Durak is recovering from his near-death. Zoran is romancing the town. Bahlek is restringing his bow and sis is sneaking scraps to other-planar dogs. Meanwhile, today my hair is purple and I’m making clocks…

Some awesome moments for Aeona last session after a long time being a snarky healbot. If I can pull off my spells or special abilities, they can really shape combat. We’re all trying to settle into our characters. Zoran and I are probably the most comfortable. Vik is yet to pull out her trump card (for awesome role-playing reasons). The paladin is settling on a useful code of ethics to avoid the usual issue of paladins being kill-joys when they aren’t killing things. Bahlek’s player has been away and is new to Pathfinder and not being a DM, so he’ll need some more time. Archer rangers are awesome, so he’ll come into his own soon.

The fights are really, really tough and we’re getting through barely. Hopefully the loot (and further loot) from this adventure can let us gear up a little.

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This year has only felt like a few months long, but this month feels like a few months in itself! I’m all steam ahead, in all sorts of ways. (Click here to read the rest of this entry)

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Not a Hero

We find ourselves in a peculiar quandary. If we look at pop culture and ask “What is a man?” we can readily find a few archetypes.

Superman is by his very definition, the pinnacle of man. He’s strong, reliable, moral, unyielding. He loves and is loved. In his true form, people fear and respect him. It takes extraordinary circumstances to even just bend his knee.

We take his darker alternative – Batman. A man born into a good life and laid low by tragedy. But he takes that tragedy and rebuilds himself to superheroic standards – world class athlete, fighter, inventor, detective. He opposes the darkness in the world and always gets back up, no matter what they throw at him. He is prepared and resourceful. He is endlessly strong.

Although these examples are fictional and exaggerated, they represent symbols that men should aspire to. There’s a long cavalcade of similar examples, real or fictional: pinnacles of physical perfection, hyper-intelligent sleuths, confident masters of their world.

On the other hand, if you asked for the stereotypical characteristics of males, it might include violence, dominance, sex, confidence and a lack of emotion. We have an amazing cognitive dissonance here: the stereotypical man is a dangerous brute, but one of the greatest known men of all time, Shakespeare, still astounds people with his understanding of the human condition and nuanced exploration of the texture of life: death, war, jealousy, age, and, of course, love. Einstein, that great man of science, was a man of peace.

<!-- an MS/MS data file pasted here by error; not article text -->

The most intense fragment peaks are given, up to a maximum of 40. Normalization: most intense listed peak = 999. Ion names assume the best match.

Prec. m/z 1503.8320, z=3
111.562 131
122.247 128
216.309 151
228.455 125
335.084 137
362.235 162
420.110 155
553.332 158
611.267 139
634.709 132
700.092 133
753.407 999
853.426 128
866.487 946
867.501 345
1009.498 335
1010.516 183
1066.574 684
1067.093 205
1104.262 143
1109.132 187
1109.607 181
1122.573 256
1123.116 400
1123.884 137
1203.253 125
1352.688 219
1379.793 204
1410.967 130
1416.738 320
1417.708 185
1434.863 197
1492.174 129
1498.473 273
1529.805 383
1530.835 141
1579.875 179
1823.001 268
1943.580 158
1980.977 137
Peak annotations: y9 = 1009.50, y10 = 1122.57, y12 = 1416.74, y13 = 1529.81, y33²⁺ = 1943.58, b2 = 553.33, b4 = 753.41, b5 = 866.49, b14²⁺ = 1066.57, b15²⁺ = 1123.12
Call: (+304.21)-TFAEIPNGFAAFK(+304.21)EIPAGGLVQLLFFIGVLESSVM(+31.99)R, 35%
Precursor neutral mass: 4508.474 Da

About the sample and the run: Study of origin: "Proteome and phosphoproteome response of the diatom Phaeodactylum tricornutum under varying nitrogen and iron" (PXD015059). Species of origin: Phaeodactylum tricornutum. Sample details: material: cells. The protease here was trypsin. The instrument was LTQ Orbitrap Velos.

Even further, normal men are none of these extremes. They don’t solve their challenges by punching them. They don’t swing into a party and make all the women swoon. They aren’t masters of their universe – they get buffeted about by chance and unfavourable design. They make mistakes. They get depressed. Normal men aren’t heroes.

One in eight men will experience depression in their lifetime. And it’s not necessarily a product of tragedy. Some very successful, intelligent, hard-working, friendly men will find themselves laid low by the black dog of depression. It’s not a rational thing, depression doesn’t work that way. It’s a stronger villain than any laughing madman. It knows all your thoughts, weak points and ways of seeing things. It can make nonsense sound sane. It can amplify the smallest of issues. Depression can make a man retreat from his closest friends, ignore the things and people they love, drink or take drugs, imagine opposition from their closest friends and family, run themselves ragged, break their hearts, or sabotage their life in a myriad of dumb ways. Depression can destroy men without raising a single finger.

Four out of every five suicides in Australia are committed by men. In 2011, almost two thousand men took their lives. Depression is an incredible foe.

Historically and even now, men are encouraged to endure this onslaught and not seek help. Men should “man up” and stand against their sea of troubles, without support, without tools. Women are twice as likely to seek help from a mental health service provider than men. It’s ridiculous.

The good news is that depression and related mental illnesses are treatable. There’s a wide variety of treatments available and are customized to the person. But society’s men need resources, education and support to seek help when they need it.

I’m supporting Movember to bring in donations to help exactly this. Please consider a donation, no matter how small.

Normal men are not superheroes. They don’t shape the world by their very existence. They may find themselves struggling from day to day. They may be loved and respected and find success, but still have to reluctantly drag themselves out of bed every morning.

Support the men in your life. Make sure they’re going okay and help if you can. If they are depressed, get them to seek professional help. It’s okay. It’s not the end of the world. It may be the start of a new life. A new life where depression pops up every so often like a villain-of-the-week, but at least it’ll be manageable. It’s better than the alternative.

A single man might not have the strength of a hundred, but with his friends, family and support services, he can get damn close.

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Okay, I’ve resigned myself to an insane, busy month. I’m doing Movember as well as attempting NaNoWriMo, while my parents visit and all sorts of other things go on. Oh and as well as my other projects. I might end up a wreck, but I’ll be a productive wreck. (Click here to read the rest of this entry)

Very short update this time. Unfortunately I’ve been on a huge management course recently, so I’ve been away from my computer and low on spare time and energy. But November looks to be big. (Click here to read the rest of this entry)